A major in linguistics can lead you toward a diverse career path. So, it is best to identify your interests and skill set before graduation day arrives. In order to successfully prepare for the linguistic job of your choice, get acquainted with your career options early on. Keep in mind that some jobs for linguists may require you to have a graduate degree.
Translator or Interpreter
Linguists who are fluent in two or more languages can choose either translation or interpreting (or both) as a profession. Translators and interpreters convert one language into another language. However, translators work only with written texts and interpreters only with spoken language. Both career paths involve some degree of specialization, as it is important to be knowledgeable about the material you are working with. Translators and interpreters often work on a contract and/or freelance basis. They can find jobs within the government, schools, hospitals, courts, corporations, and publishing.
English Language Teaching
Linguists are ideal candidates for teaching languages, especially since they have a specialized understanding of how languages are structured and learned. One popular option is to teach English as a Second Language (ESL). As an ESL teacher, you plan and tailor lessons according to your students' language needs. You can teach at private language schools or within the public school system. In addition to a linguistic degree, it might be necessary to obtain a teaching certificate. ESL teachers are in demand within the United States and overseas.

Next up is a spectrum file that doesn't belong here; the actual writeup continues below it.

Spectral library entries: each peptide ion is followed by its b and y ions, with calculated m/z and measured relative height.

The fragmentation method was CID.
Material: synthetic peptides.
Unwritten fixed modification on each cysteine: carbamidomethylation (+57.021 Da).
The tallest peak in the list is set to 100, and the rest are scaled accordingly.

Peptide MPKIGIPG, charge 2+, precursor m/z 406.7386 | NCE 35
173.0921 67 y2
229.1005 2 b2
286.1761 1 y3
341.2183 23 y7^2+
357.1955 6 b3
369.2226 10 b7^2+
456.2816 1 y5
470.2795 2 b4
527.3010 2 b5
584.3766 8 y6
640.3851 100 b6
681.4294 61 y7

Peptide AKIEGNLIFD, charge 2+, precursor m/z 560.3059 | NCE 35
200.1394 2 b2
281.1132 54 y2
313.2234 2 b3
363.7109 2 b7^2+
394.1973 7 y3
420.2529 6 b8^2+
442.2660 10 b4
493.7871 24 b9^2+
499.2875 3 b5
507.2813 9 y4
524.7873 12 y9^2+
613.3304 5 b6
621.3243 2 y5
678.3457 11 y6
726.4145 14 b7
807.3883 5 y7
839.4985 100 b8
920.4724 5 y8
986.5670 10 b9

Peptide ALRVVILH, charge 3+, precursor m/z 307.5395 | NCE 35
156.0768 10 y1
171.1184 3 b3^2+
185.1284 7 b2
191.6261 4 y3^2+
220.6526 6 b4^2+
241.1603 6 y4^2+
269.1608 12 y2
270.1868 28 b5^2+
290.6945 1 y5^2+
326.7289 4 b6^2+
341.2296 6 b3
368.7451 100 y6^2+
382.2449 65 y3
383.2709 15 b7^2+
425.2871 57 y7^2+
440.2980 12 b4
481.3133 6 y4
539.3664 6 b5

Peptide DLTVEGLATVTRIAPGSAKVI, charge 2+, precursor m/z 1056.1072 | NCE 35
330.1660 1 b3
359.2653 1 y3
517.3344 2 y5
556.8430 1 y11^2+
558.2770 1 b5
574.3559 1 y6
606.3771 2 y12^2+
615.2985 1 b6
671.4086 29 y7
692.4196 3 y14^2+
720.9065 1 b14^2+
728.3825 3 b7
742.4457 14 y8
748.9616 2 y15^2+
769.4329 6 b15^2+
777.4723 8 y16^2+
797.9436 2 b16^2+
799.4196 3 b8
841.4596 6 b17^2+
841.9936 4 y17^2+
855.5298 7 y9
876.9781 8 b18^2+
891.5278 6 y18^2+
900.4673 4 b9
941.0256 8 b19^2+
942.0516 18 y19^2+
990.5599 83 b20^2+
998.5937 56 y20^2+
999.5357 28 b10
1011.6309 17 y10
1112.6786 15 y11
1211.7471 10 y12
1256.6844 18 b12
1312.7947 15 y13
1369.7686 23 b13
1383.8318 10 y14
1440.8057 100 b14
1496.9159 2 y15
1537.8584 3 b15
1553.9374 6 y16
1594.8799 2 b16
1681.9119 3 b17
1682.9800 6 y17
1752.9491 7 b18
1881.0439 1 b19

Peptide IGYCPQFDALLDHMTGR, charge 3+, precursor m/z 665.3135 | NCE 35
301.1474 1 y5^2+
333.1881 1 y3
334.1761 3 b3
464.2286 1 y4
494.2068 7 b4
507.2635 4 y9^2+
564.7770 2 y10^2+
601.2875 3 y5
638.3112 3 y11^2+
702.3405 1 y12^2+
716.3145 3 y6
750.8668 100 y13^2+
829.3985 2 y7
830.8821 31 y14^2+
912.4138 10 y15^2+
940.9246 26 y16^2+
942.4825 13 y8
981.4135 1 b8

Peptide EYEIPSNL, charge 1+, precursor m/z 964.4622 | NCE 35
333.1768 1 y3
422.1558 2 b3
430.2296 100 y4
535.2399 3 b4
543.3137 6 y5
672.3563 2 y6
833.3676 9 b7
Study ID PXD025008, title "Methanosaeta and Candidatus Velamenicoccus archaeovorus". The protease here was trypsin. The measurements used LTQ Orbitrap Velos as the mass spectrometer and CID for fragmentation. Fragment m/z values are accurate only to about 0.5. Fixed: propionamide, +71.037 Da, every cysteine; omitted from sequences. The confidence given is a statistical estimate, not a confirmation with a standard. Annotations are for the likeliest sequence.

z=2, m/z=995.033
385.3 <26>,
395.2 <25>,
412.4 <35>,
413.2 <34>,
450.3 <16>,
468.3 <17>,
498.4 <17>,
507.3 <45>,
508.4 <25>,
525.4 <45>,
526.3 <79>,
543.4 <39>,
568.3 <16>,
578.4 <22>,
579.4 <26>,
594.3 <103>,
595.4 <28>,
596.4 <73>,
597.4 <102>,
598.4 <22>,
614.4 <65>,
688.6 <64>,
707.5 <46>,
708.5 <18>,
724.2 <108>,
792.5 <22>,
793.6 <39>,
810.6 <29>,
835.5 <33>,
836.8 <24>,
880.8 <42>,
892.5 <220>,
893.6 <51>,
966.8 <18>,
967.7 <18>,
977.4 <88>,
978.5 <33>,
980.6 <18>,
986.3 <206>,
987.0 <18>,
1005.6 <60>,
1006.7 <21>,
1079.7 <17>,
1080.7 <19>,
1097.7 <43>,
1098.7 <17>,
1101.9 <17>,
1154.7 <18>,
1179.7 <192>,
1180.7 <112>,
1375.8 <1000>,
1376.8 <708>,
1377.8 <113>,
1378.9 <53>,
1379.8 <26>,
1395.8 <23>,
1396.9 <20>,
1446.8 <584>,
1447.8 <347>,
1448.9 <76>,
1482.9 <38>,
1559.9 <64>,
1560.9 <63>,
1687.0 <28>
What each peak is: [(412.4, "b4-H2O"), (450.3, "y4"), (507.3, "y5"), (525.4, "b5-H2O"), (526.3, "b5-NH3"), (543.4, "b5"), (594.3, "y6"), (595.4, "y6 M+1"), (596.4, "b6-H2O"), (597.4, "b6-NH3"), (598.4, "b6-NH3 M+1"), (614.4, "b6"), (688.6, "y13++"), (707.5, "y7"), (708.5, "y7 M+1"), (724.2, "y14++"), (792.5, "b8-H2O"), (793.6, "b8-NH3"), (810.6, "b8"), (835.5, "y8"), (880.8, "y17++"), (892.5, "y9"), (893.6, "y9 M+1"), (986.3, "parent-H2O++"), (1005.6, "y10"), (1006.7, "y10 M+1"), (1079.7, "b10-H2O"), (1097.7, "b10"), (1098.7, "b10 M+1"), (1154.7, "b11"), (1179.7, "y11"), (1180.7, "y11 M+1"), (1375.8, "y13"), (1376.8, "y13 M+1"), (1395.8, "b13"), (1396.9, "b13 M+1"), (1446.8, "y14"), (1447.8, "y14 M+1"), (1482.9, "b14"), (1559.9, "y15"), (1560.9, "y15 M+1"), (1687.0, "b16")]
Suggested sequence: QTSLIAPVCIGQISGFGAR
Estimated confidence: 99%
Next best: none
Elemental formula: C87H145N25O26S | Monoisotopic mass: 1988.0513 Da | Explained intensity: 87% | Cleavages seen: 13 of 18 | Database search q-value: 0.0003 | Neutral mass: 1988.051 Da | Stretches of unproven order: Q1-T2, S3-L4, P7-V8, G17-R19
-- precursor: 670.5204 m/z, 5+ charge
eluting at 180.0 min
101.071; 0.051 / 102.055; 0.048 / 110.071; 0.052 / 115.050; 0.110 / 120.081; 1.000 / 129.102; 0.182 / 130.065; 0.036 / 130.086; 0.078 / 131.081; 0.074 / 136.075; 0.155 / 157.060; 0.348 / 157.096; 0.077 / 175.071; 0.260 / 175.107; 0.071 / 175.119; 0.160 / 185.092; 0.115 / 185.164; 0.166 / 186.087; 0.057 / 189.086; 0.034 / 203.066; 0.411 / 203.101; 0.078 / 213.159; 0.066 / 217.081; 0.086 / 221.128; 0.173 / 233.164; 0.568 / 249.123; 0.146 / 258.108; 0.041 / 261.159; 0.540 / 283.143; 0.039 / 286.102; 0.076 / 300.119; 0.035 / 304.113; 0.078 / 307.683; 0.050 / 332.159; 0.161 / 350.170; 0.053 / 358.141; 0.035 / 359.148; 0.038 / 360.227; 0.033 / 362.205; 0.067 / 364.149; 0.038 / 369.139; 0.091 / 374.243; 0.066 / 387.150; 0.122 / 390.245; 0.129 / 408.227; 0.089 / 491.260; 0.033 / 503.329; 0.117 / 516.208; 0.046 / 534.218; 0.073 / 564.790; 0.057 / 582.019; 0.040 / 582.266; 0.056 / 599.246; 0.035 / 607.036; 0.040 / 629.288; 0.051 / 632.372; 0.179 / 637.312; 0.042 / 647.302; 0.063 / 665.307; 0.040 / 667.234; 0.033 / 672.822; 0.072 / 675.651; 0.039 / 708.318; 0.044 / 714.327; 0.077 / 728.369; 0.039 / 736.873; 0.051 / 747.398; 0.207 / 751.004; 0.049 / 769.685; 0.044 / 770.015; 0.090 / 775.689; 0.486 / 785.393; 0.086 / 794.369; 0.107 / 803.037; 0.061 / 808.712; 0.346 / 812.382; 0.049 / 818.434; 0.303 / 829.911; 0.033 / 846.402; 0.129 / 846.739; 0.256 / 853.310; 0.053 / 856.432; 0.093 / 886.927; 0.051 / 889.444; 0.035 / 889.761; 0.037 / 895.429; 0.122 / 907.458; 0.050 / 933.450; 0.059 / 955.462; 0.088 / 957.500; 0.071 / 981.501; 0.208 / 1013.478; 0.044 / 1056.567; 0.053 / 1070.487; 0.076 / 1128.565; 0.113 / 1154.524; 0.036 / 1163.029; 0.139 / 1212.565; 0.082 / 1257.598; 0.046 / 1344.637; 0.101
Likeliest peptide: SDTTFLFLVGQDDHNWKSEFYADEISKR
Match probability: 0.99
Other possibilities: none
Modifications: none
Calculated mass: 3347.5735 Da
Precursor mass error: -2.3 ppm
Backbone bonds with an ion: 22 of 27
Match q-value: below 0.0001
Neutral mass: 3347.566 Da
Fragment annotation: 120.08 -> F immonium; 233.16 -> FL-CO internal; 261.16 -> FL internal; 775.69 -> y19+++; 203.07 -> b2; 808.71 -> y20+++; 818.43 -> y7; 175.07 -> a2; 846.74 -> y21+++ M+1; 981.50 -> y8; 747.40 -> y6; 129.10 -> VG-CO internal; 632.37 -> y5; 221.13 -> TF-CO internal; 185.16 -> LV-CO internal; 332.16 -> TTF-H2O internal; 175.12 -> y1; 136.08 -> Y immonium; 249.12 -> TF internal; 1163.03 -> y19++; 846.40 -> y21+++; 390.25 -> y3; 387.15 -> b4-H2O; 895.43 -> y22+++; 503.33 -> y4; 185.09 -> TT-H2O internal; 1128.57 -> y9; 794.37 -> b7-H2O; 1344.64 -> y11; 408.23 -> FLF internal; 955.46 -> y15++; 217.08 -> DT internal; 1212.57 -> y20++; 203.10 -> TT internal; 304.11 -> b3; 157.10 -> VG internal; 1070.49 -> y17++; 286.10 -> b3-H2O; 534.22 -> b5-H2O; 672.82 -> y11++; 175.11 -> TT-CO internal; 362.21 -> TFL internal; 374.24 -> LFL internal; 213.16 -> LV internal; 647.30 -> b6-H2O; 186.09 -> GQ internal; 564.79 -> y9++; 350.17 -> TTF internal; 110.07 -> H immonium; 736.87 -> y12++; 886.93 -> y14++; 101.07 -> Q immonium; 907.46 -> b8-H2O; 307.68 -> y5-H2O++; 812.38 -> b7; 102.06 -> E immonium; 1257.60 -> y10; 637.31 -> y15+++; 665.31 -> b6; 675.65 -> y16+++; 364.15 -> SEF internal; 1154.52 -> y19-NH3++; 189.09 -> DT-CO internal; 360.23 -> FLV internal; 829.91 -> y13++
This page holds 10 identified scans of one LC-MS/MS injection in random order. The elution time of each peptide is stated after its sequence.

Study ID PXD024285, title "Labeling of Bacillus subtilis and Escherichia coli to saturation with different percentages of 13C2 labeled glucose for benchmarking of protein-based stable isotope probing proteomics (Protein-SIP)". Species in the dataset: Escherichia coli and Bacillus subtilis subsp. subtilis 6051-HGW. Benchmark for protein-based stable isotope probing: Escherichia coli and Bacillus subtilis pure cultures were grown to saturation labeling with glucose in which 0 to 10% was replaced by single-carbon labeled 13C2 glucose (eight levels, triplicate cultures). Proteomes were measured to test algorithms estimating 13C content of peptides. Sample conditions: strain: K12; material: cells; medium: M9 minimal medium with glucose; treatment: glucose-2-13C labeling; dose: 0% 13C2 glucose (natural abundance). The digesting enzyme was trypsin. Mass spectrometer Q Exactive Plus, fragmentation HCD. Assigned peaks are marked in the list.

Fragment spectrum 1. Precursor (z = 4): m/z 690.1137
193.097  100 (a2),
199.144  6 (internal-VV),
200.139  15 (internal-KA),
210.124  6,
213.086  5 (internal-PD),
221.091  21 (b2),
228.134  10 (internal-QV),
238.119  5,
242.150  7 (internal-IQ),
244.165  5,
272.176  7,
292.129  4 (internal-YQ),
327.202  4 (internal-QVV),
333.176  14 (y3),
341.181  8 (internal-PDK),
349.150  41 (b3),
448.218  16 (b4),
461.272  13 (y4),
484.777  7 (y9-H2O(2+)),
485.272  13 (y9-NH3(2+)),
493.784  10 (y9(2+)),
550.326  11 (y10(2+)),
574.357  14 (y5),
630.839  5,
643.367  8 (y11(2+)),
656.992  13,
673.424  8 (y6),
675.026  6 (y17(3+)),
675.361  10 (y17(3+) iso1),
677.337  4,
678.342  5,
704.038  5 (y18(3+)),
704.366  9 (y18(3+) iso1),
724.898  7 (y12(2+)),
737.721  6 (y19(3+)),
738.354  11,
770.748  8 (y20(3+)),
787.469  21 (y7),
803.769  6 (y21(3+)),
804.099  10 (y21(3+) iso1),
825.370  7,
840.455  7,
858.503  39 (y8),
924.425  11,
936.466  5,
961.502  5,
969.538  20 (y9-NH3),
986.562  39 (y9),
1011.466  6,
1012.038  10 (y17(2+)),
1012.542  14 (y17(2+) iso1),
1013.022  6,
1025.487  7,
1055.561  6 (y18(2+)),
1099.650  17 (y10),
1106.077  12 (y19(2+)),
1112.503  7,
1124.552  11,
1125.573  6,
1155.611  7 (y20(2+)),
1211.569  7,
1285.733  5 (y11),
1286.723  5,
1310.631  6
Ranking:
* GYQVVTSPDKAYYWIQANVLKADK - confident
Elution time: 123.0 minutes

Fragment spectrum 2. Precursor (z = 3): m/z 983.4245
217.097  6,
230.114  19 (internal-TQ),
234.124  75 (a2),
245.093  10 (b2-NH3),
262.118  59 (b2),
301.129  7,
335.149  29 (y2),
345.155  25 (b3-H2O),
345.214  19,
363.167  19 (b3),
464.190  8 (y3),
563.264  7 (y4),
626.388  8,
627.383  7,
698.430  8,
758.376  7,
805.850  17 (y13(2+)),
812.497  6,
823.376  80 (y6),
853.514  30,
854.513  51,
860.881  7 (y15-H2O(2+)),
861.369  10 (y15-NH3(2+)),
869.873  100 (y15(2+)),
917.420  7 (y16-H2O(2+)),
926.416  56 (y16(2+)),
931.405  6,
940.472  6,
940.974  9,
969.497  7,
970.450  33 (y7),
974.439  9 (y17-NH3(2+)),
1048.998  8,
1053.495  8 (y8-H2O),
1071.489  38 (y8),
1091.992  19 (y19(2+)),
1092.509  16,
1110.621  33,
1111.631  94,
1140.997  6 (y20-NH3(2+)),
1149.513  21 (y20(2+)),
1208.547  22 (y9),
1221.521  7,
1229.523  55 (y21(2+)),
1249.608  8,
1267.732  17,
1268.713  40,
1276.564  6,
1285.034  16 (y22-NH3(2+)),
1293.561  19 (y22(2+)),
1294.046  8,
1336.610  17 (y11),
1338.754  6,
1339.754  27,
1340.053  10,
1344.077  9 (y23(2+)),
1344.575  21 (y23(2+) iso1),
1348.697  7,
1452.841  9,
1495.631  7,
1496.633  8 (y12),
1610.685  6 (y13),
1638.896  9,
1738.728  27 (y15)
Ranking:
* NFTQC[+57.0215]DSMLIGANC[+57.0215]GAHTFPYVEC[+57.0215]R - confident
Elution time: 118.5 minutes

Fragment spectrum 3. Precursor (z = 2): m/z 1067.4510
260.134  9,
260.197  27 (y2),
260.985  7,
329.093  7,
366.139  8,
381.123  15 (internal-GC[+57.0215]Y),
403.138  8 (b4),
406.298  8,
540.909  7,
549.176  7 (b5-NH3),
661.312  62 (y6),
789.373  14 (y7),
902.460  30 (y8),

If you have a passion and fascination for the law, then forensic linguistics might be a career path to pursue. Forensic linguists specialize in analyzing and interpreting the language of the law. They are often called upon in criminal and civil court cases. Duties can involve analyzing legal documents, police reports, criminal confessions, eyewitness testimony, and audio voice recordings. Forensic linguists sometimes play a major role in freeing people wrongly accused of a crime. To qualify for this career, you generally need a master's degree.
Linguists who have knowledge of computer science can choose to specialize in computational linguistics. Although the field can be quite varied, computational linguistics involves helping computers develop language skills. Popular examples of computational linguistics include such computer tools as automated grammar correction, language translation, and voice recognition programs. There are majors devoted entirely to computational linguistics, and career options include working for corporations, government agencies, and research universities.
The traditional route for linguists is to teach and research at the university level. A graduate degree is usually required, as is previous research and/or publication experience. Linguists can teach in academic departments such as English, linguistics, anthropology, sociology, and foreign languages. It is important to note that tenure-track positions in linguistics can be highly competitive.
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